In contrast, as Agamben notes regarding anti-terrorism efforts and the security culture that developed, “maybe the time has come to work towards the prevention of disorder and catastrophe, not merely towards their control”. Towards the development of systems structured around greater experimentation and granularity, that link together but also break apart, thus mirroring the discursive power of other dispositions while allowing for exits and sidelines that increase resilience and limit the possibility for centralised impositions and totalising narratives. Toward pragmatic exits and general scepticism rather than the molar impositions of discursive power. Instead of governing structures that rely on constant inputs with tight limits within which it can work, structures that limit disorder through greater resiliency and less formalisation. The constructed crises of the War on Terror or the 2008 financial crash show exactly what molar impositions achieve, constant repetition through maladaptation, kicking failures further down the road as they get increasingly more fragile.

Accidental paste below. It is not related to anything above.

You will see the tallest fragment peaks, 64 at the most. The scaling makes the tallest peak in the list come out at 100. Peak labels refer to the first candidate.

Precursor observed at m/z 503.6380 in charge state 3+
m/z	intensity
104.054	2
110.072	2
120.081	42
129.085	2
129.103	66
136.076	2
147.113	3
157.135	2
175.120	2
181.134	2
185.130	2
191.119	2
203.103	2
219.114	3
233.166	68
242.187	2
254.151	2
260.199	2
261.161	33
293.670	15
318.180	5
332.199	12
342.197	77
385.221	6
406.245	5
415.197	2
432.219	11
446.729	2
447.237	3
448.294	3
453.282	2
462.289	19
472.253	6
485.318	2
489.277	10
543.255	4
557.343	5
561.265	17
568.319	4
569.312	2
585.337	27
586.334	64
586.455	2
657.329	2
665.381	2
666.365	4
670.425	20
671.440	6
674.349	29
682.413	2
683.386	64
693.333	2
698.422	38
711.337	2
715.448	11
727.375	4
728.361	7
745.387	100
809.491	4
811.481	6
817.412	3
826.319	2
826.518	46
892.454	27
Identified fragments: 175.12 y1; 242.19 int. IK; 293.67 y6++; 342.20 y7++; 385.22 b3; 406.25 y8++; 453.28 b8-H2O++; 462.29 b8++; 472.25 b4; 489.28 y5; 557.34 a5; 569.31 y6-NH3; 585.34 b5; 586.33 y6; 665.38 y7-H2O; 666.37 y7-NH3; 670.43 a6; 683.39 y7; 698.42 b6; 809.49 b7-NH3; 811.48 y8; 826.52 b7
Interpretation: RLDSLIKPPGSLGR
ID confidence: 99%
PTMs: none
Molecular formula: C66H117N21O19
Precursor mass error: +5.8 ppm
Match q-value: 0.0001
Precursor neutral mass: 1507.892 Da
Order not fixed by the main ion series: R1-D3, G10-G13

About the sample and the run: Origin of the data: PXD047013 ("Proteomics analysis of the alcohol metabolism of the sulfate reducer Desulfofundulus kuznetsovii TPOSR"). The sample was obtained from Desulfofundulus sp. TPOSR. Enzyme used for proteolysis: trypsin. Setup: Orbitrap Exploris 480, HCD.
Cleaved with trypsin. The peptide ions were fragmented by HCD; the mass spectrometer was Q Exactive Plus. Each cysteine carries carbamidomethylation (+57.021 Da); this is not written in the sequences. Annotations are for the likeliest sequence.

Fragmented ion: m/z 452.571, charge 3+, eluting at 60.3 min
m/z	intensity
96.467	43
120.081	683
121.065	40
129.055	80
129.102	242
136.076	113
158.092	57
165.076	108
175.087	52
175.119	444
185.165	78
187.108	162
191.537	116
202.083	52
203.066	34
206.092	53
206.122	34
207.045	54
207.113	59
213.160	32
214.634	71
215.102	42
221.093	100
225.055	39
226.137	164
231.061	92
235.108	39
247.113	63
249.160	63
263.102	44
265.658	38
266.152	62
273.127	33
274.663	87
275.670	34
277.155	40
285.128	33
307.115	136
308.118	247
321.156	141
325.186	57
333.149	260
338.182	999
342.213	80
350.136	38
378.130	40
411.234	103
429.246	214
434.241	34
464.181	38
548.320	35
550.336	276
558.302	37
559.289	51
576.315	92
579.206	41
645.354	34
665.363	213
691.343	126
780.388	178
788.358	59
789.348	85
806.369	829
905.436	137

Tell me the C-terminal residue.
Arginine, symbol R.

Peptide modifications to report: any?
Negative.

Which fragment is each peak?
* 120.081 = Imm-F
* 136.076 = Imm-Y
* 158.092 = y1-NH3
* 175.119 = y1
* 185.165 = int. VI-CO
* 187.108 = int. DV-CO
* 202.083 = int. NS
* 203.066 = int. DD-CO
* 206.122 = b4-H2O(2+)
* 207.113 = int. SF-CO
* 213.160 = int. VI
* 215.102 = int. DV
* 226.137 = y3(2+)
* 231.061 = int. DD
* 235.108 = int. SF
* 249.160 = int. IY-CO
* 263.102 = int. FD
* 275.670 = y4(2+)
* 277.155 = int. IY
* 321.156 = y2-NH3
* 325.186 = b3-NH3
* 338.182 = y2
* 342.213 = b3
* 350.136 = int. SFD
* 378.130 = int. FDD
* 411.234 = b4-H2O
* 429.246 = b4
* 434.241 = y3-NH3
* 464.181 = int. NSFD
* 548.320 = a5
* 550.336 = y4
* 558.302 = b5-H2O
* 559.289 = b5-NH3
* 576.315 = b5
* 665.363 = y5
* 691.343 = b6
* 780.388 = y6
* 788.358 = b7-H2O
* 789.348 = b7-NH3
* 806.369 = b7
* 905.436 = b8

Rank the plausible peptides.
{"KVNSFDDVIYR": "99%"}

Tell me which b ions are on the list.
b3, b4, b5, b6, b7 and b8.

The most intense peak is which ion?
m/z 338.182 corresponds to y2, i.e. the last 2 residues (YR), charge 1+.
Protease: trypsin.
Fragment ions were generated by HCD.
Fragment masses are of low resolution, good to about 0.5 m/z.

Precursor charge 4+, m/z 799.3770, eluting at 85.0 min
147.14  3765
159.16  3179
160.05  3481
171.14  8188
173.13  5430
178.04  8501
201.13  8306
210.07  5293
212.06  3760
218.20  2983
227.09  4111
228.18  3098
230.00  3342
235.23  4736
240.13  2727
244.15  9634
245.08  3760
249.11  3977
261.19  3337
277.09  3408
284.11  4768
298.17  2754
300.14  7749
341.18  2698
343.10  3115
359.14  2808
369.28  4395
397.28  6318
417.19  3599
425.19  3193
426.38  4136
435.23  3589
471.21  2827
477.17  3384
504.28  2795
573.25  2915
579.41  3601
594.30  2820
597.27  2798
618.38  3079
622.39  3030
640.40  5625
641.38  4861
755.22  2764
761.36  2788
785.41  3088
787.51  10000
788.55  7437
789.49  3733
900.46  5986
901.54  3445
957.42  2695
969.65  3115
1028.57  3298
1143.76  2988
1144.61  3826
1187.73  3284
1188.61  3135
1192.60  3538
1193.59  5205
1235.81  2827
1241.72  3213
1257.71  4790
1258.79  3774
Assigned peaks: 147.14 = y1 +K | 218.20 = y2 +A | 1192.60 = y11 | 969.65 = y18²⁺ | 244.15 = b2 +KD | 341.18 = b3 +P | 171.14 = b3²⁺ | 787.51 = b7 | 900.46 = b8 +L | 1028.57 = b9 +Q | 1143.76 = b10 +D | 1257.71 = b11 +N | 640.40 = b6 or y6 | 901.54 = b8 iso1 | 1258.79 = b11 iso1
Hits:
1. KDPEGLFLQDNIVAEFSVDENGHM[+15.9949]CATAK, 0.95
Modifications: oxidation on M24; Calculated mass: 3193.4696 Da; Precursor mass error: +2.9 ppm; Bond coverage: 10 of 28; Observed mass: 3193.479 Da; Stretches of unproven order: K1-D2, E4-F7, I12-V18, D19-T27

Bratton appears to recognise this but then fails to see the underlying issue at stake, that of who controls such surveillance and how it is controlled/directed. Bratton even goes so far as to say that these questions are at best secondary, the importance being primarily in building such systems of data-based monitoring. “Ultimately, it does matter whether the administration of this qualifies as a state or a decentralized autonomous organization or a law or a platform or machine or something yet unnamed. What matters more, however, is that it is actually built”. Bratton uses the example of water processing to make his point regarding the efficacy of automated systems. Their automaticity doesn’t require political wrangling or negotiation, but instead a system of infrastructure and monitoring that makes sure it works. This ignores the underlying negotiations that created such automated governance in the first place, from the imposition of particular property rights to partition claims to water sources to utility privatisations that created the utility monopolies seen today. All of this is political, but it’s the politics of boardrooms, lobbies and regulatory debates.